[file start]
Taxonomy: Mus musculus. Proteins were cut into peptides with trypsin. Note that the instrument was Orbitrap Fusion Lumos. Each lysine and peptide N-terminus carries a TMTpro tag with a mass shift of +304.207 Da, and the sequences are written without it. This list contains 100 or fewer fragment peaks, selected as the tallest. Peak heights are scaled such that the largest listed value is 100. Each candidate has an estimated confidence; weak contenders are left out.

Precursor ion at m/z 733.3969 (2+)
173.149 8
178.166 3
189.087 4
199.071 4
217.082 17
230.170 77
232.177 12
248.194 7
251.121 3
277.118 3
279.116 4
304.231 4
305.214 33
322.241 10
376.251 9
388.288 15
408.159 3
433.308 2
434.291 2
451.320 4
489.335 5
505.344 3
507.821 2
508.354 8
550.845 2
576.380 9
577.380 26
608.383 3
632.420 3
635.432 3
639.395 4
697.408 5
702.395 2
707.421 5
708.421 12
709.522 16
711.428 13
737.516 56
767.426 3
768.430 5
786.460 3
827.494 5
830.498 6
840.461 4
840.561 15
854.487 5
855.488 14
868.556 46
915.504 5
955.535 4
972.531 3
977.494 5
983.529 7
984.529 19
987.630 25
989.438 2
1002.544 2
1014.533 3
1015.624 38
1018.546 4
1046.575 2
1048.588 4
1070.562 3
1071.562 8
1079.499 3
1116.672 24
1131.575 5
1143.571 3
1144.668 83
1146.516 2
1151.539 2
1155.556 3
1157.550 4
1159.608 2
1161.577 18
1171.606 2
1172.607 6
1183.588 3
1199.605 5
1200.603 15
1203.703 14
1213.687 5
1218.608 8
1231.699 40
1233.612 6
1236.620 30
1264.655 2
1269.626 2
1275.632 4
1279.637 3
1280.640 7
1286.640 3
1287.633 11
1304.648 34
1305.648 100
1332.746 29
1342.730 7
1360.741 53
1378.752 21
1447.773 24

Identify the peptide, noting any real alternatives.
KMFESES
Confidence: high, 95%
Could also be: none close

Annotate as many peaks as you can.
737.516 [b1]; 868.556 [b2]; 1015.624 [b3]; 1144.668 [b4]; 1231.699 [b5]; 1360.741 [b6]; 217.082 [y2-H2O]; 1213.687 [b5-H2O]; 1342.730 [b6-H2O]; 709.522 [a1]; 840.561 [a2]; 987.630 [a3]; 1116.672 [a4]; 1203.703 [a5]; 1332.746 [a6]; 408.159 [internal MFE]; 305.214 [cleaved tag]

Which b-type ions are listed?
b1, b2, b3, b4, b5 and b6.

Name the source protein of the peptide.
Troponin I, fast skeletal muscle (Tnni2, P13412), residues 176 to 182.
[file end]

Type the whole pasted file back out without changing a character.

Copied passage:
Taxonomy: Mus musculus. Proteins were cut into peptides with trypsin. Note that the instrument was Orbitrap Fusion Lumos. Each lysine and peptide N-terminus carries a TMTpro tag with a mass shift of +304.207 Da, and the sequences are written without it. This list contains 100 or fewer fragment peaks, selected as the tallest. Peak heights are scaled such that the largest listed value is 100. Each candidate has an estimated confidence; weak contenders are left out.

Precursor ion at m/z 733.3969 (2+)
173.149 8
178.166 3
189.087 4
199.071 4
217.082 17
230.170 77
232.177 12
248.194 7
251.121 3
277.118 3
279.116 4
304.231 4
305.214 33
322.241 10
376.251 9
388.288 15
408.159 3
433.308 2
434.291 2
451.320 4
489.335 5
505.344 3
507.821 2
508.354 8
550.845 2
576.380 9
577.380 26
608.383 3
632.420 3
635.432 3
639.395 4
697.408 5
702.395 2
707.421 5
708.421 12
709.522 16
711.428 13
737.516 56
767.426 3
768.430 5
786.460 3
827.494 5
830.498 6
840.461 4
840.561 15
854.487 5
855.488 14
868.556 46
915.504 5
955.535 4
972.531 3
977.494 5
983.529 7
984.529 19
987.630 25
989.438 2
1002.544 2
1014.533 3
1015.624 38
1018.546 4
1046.575 2
1048.588 4
1070.562 3
1071.562 8
1079.499 3
1116.672 24
1131.575 5
1143.571 3
1144.668 83
1146.516 2
1151.539 2
1155.556 3
1157.550 4
1159.608 2
1161.577 18
1171.606 2
1172.607 6
1183.588 3
1199.605 5
1200.603 15
1203.703 14
1213.687 5
1218.608 8
1231.699 40
1233.612 6
1236.620 30
1264.655 2
1269.626 2
1275.632 4
1279.637 3
1280.640 7
1286.640 3
1287.633 11
1304.648 34
1305.648 100
1332.746 29
1342.730 7
1360.741 53
1378.752 21
1447.773 24

Identify the peptide, noting any real alternatives.
KMFESES
Confidence: high, 95%
Could also be: none close

Annotate as many peaks as you can.
737.516 [b1]; 868.556 [b2]; 1015.624 [b3]; 1144.668 [b4]; 1231.699 [b5]; 1360.741 [b6]; 217.082 [y2-H2O]; 1213.687 [b5-H2O]; 1342.730 [b6-H2O]; 709.522 [a1]; 840.561 [a2]; 987.630 [a3]; 1116.672 [a4]; 1203.703 [a5]; 1332.746 [a6]; 408.159 [internal MFE]; 305.214 [cleaved tag]

Which b-type ions are listed?
b1, b2, b3, b4, b5 and b6.

Name the source protein of the peptide.
Troponin I, fast skeletal muscle (Tnni2, P13412), residues 176 to 182.